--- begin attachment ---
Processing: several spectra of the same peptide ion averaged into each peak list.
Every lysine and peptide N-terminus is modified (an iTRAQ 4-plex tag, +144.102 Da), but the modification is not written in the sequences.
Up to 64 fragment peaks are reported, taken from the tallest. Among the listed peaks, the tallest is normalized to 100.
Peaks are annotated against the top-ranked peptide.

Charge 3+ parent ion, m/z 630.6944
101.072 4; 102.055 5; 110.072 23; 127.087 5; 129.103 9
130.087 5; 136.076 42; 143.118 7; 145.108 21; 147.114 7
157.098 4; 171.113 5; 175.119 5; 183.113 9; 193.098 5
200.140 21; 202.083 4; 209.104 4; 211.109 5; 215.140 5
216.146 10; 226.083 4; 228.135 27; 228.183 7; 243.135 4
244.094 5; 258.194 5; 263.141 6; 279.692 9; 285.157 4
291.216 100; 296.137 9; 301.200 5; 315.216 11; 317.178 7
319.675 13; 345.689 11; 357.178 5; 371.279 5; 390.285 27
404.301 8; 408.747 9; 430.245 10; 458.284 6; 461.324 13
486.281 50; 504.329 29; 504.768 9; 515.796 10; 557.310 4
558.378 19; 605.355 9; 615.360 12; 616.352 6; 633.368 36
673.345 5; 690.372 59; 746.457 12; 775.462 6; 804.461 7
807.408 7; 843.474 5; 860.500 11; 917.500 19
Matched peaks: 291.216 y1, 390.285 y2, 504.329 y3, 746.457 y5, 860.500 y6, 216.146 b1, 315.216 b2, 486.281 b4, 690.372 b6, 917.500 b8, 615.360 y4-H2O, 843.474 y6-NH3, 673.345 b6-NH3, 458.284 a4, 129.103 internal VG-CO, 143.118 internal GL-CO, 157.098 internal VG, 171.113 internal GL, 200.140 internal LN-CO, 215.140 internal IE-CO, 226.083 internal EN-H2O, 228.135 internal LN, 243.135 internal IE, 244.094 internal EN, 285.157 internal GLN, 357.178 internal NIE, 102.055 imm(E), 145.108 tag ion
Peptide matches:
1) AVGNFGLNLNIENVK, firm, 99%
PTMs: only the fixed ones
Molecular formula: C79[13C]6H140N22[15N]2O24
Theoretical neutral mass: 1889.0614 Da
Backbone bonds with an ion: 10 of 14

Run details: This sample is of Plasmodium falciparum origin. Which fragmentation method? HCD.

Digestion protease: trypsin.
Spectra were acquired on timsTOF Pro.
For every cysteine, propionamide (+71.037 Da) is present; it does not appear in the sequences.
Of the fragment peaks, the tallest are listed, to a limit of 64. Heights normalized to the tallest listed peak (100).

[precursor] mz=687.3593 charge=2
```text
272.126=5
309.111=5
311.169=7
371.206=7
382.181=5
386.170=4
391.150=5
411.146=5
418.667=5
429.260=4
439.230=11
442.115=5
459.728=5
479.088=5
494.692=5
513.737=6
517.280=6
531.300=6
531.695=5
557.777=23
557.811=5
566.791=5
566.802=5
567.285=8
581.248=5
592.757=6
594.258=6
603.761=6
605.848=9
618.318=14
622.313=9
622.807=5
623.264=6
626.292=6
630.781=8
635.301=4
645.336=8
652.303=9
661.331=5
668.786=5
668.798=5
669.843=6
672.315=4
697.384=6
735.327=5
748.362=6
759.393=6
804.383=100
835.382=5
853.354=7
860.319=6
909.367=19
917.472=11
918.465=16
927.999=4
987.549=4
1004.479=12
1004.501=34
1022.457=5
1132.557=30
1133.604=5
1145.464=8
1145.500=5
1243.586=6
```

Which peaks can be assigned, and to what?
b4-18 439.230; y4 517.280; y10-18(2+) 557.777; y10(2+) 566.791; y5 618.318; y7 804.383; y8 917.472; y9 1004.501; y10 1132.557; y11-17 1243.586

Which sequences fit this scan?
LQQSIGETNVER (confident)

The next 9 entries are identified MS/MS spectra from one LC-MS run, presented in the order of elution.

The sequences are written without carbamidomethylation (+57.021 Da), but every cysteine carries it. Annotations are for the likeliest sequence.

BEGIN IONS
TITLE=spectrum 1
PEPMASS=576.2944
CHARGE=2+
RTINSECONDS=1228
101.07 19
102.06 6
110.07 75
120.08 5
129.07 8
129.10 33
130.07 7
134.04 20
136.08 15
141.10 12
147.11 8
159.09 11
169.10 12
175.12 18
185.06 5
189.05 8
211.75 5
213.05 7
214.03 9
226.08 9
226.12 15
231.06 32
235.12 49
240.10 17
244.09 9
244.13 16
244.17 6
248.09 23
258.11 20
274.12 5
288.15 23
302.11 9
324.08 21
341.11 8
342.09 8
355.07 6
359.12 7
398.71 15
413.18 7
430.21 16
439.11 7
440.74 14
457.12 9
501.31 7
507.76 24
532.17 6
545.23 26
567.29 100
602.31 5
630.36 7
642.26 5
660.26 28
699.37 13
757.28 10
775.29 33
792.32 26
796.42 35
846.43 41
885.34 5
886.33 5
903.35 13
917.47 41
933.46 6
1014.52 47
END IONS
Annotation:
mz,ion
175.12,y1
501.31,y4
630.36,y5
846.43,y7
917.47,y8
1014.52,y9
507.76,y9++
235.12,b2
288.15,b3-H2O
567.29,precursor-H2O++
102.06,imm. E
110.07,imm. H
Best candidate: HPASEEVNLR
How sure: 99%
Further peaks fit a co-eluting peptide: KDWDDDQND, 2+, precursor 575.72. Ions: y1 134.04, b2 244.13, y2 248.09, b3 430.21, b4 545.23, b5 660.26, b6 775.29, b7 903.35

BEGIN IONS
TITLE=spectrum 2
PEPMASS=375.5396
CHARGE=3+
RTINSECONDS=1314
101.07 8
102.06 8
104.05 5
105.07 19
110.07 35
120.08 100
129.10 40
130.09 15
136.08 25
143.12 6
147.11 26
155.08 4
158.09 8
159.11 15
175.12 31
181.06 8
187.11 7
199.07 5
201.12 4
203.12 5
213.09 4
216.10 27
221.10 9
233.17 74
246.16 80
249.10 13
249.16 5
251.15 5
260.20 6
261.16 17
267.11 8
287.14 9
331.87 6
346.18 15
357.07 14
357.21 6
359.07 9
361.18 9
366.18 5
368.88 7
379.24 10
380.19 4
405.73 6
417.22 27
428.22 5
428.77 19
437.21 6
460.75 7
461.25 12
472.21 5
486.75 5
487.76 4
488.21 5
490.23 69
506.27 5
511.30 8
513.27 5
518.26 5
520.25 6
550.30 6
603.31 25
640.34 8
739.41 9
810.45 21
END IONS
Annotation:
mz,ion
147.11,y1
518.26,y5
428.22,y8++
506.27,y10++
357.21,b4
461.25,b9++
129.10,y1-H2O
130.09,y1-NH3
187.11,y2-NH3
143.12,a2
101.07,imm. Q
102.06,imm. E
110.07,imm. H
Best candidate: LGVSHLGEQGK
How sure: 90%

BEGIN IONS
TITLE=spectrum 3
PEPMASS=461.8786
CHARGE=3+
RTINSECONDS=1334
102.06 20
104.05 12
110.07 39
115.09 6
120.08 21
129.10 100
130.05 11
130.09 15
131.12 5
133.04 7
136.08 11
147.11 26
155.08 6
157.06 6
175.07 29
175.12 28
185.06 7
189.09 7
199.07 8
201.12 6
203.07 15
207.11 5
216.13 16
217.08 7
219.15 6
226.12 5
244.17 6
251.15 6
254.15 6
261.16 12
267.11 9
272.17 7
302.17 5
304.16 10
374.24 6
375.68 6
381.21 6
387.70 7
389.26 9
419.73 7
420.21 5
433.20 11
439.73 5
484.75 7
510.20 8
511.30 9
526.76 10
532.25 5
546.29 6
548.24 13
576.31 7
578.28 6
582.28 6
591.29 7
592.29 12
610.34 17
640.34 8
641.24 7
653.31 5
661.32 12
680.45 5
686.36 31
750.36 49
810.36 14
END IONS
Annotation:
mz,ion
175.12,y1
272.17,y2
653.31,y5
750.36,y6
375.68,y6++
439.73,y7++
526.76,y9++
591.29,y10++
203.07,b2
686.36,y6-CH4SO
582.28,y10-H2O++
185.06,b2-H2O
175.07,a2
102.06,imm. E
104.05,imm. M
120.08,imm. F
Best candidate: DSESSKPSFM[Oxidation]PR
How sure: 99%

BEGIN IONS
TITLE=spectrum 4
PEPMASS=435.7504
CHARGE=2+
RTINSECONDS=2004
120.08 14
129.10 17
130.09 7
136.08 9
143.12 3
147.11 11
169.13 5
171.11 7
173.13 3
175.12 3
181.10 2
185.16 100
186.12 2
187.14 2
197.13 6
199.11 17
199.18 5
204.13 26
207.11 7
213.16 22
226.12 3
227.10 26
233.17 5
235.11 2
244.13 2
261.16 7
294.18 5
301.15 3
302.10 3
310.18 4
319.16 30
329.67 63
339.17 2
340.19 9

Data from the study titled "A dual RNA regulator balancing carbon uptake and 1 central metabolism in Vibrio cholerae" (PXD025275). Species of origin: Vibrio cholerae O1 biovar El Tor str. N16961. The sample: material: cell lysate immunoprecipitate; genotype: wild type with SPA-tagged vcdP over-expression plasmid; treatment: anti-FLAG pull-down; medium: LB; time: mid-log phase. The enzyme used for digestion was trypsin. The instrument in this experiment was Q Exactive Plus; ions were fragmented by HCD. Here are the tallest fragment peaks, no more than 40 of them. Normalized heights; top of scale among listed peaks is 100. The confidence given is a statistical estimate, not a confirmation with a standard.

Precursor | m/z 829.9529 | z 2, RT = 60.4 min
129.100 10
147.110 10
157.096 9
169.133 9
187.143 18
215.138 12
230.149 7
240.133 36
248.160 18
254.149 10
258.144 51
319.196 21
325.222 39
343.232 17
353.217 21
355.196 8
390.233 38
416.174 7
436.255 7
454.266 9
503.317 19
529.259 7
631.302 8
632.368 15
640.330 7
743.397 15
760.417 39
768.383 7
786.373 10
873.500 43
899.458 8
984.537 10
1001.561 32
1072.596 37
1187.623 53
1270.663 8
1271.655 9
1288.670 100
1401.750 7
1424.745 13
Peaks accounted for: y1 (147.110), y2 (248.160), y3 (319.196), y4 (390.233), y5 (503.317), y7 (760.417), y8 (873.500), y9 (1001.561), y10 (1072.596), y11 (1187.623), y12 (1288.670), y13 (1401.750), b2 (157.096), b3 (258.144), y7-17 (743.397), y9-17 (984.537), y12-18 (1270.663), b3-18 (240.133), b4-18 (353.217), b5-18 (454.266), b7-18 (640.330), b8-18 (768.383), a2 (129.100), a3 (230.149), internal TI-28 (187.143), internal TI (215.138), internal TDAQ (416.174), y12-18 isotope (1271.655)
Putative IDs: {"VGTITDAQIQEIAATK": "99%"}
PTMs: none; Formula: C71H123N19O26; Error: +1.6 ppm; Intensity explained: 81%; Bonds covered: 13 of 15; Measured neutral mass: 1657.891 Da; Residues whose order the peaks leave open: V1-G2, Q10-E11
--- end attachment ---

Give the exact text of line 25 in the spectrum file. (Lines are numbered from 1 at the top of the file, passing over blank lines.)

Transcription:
Backbone bonds with an ion: 10 of 14